She washed her hands, put the shawl around her shoulders and made sure her hair lay on it perfectly. She went down to the living-room. Steven and Clara were sitting opposite each other deep in a conversation which ended when she came into the room.

“Lillian!” Clara smiled. “Your hair! I don’t think I’ve ever seen it in it’s full glory.”

“When I was at St.Agatha’s I’ve always found it best to keep it covered when I was working in the kitchen or the garden or out of the house.” she glanced at Steven to see his reaction.

“A shame to hide it.” Steven’s eyes shone with appreciation.

“Thank you.” Why had she ever considered marrying one of the miners? That would only have discomforted her uncle for a short time but leave her anchored here in this miserable place forever. Steven travelled to Halifax, sometimes to Montreal and even to Boston. 

“You’ve spend a pleasant day Lillian?” Clara asked.

“In some ways. One of the miner’s children I’ve been teaching died.”

“It’s always sad when a child dies.” Clara shook her head.

“Yes. Sadder is how accustomed to such death the families have become.” Lillian let her head droop a little so her hair would fall off her shoulders. Pushing it back as she straighten up. “I don’t think I could ever bear to lose a child.” 

She caught Steven’s eye and held it for a moment, then looked away as if shy. Her heart was racing.

“Hopefully you never will.” Clara stood and stepped between them.

Lillian stood and went to the door of the living room. She quickly coiled her hair, took a couple of hair pins out her pocket and pinned it up. “I’ll go and see if Aileen needs any help in the kitchen.”

She went part way down the passage to the kitchen and leaned against the wall. Her spirits soared. She was sure now that she had found the solution to everything.

Steven came into the foyer. He saw her leaning against the wall.

“Miss McTavish!”

“Oh, Mr O’Dowell!” She leaned into his shoulder crying. “It has been a most difficult day. Most difficult. I don’t think I could have faced these past few weeks without the kindness you and your sister have shown me.”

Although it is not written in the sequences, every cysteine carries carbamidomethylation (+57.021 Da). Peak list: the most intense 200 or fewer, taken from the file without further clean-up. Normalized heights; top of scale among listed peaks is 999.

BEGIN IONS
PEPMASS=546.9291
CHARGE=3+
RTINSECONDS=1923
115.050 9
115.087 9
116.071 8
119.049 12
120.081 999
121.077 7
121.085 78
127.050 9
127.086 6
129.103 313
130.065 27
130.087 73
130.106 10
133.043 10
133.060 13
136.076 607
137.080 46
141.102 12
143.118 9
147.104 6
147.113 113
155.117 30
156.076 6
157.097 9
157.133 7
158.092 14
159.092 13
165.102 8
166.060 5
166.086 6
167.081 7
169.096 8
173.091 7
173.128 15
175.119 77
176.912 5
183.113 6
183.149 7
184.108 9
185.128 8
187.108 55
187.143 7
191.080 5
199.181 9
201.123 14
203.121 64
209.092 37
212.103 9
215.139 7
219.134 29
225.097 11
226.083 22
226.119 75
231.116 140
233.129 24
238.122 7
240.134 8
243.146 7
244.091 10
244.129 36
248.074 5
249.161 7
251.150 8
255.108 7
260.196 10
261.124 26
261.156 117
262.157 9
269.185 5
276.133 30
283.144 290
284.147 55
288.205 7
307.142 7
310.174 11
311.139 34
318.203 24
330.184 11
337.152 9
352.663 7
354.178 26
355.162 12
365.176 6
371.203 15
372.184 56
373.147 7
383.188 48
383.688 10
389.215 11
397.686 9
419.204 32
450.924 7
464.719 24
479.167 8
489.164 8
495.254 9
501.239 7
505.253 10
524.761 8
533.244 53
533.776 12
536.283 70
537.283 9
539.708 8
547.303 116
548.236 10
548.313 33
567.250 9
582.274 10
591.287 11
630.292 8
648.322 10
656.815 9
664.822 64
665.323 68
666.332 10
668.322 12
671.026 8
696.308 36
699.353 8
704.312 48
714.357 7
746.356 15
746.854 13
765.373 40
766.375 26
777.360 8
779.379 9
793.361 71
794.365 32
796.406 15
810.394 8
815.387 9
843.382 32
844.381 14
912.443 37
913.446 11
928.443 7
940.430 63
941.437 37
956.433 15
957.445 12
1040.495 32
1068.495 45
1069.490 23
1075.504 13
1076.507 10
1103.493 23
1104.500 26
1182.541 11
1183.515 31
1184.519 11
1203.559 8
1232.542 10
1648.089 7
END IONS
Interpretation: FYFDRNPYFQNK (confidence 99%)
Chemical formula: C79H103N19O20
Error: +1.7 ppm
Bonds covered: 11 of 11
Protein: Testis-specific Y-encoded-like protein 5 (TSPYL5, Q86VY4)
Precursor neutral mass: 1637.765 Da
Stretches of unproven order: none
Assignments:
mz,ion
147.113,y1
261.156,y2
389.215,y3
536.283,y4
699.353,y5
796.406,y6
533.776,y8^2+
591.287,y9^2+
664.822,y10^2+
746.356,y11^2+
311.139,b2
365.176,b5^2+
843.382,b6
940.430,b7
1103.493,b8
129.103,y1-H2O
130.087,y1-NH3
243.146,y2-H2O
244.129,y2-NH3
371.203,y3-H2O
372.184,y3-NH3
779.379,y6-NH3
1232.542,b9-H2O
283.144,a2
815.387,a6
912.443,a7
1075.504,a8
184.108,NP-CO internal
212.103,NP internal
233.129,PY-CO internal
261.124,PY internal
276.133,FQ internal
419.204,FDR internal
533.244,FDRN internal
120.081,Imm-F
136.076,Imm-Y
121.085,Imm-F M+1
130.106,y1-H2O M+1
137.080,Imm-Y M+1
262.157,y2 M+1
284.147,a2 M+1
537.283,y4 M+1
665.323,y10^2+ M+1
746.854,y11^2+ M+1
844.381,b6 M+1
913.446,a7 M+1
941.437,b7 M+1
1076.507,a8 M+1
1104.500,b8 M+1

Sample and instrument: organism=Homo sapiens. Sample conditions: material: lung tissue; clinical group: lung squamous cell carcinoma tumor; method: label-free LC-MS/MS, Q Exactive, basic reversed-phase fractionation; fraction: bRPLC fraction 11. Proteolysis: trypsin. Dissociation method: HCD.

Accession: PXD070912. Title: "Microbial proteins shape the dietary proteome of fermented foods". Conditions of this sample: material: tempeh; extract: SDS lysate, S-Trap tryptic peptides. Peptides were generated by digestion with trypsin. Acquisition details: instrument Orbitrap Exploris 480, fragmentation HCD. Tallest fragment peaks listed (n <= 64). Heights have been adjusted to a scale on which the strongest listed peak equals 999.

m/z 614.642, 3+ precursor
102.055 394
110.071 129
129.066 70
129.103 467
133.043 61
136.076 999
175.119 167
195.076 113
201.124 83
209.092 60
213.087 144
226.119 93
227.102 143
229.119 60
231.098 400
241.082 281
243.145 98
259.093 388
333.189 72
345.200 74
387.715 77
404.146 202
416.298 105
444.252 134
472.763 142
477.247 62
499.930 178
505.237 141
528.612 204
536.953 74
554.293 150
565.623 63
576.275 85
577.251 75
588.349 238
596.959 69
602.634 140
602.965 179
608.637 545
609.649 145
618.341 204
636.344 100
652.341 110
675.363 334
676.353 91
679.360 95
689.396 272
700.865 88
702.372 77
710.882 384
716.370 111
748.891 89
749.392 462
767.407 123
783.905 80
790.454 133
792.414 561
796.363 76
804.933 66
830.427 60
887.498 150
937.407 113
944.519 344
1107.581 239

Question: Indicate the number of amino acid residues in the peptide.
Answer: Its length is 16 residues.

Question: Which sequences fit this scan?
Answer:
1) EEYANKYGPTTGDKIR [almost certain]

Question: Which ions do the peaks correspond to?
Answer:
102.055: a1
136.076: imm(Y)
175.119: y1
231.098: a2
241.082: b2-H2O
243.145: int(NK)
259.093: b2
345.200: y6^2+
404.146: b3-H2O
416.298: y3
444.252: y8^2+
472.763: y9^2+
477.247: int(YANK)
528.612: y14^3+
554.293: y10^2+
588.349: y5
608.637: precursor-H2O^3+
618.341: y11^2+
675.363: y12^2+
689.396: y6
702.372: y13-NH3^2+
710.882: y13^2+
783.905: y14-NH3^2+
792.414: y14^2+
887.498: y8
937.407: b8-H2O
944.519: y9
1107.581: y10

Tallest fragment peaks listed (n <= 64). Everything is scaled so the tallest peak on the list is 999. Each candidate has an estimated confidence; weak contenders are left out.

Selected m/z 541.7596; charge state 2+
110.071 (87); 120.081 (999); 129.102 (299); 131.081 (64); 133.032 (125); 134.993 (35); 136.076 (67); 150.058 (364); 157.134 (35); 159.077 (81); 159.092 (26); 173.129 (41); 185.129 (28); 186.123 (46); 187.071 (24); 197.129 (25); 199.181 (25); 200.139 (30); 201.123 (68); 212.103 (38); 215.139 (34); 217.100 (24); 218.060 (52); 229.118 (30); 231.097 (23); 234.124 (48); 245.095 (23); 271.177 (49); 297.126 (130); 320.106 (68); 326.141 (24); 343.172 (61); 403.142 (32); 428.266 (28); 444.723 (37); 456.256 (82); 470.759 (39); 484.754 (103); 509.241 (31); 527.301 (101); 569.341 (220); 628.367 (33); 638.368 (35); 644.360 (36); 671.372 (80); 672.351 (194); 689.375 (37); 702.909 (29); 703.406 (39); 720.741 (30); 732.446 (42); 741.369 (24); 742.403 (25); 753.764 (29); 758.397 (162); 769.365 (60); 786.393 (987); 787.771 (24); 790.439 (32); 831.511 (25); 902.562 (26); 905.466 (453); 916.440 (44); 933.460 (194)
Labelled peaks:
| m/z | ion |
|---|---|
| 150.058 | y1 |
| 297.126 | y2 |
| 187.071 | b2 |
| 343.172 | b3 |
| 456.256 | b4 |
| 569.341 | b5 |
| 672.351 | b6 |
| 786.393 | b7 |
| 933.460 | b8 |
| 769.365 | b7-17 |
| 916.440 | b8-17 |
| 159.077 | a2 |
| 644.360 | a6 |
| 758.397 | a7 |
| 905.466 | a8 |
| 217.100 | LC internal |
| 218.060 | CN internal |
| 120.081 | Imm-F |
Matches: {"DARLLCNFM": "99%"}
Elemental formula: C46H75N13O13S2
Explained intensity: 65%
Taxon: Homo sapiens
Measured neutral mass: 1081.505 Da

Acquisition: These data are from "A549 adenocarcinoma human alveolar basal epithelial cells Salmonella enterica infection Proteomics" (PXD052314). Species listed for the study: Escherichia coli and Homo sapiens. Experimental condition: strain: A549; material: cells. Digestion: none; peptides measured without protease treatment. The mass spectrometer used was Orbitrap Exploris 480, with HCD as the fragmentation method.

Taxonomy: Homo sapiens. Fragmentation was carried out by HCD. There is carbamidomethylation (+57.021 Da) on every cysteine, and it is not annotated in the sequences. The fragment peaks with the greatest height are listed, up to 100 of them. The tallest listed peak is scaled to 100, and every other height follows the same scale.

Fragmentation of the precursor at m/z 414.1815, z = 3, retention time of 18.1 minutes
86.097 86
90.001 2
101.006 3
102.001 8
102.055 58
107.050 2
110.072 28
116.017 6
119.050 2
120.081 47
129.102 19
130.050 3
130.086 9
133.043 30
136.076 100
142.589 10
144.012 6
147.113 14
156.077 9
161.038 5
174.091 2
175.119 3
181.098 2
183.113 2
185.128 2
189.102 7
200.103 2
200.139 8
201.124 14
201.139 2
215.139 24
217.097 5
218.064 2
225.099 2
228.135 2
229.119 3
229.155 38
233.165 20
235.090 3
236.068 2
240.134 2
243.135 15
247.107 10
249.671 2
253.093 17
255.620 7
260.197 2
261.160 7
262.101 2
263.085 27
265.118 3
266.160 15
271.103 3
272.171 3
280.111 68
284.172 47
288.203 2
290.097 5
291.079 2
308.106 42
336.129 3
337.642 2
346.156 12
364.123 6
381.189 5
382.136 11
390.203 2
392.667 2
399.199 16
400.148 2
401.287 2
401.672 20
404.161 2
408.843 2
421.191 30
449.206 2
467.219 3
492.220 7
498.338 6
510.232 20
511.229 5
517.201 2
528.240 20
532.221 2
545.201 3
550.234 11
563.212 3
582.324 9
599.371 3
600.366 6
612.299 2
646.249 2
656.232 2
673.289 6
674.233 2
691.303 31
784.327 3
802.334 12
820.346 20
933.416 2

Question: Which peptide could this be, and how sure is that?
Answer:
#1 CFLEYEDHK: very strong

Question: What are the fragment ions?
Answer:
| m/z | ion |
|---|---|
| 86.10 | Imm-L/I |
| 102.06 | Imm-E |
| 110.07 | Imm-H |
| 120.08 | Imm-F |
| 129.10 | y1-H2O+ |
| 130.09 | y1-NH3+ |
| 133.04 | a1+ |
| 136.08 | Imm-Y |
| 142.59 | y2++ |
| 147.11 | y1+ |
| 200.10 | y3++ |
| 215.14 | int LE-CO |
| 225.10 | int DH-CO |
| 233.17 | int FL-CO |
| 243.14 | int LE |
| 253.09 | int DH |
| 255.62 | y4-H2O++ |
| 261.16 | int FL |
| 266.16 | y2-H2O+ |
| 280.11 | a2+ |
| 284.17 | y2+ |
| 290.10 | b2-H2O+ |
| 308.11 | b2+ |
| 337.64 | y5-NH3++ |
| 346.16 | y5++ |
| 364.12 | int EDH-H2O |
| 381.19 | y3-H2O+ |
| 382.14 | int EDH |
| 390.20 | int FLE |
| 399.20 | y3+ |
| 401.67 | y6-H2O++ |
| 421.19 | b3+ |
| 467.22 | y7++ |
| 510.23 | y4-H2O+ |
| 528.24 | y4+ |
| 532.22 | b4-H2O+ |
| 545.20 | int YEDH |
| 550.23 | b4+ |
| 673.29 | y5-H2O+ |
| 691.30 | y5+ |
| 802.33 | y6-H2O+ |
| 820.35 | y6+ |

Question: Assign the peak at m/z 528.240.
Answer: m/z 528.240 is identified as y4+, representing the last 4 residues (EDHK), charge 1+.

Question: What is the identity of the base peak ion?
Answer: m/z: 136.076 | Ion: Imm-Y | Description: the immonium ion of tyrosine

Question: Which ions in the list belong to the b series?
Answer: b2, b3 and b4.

The first thing she would do is have him stop wearing that over-powering bay rum of which he was so fond.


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Chapter XLII – Birk Hides in the Bushes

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Coal Dusters – Chapter XLII

Birk

Hides

in the Bushes

Birk pushed the piss jar back under his bed. By the shadow of the moonlight he figured it was about midnight. With the colliery closed there was no hourly reminder of the time. He rolled back into the bed and found the comfortable rut that held his body like a grave. 

A grave! That was what his bother Geo would say when they rolled into each other in the bad. ‘Get back to your grave!’

The door to the bedroom squeaked open.

“Birk!” Clancy whispered. “Are you awake?”

“Yes.” His sleepiness disappeared. Had Clancy snuck  into the house to get into bed with him? “They kick you out at Franklin’s?”

“Get yer pants on. There’s trouble brewing down at the colliery.”

“What?” Birk pushed off the bed and groped for his trousers.

“I overheard that Strickland talk with Bowden, the mine manager and they are going to sneak in the scabs tonight. I’ve already told Gregory. He’s getting some of the men together to give them a proper welcome.”

“Those bastards.” Birk laced up his boots and started for the door.

“Might put a shirt on though.” Clancy laughed under his breath.

“This’un will do.” He grabbed the work shirt that had been singed in the fire.

Outside there was a dozen or so men milling around at the corner of Birk’s lane and the Pitt Road. His eyes had adjusted to the darkness. He recognized Jake Malone, Jim McKlusky, and the cigar-puffing, union rep Willam Gregory.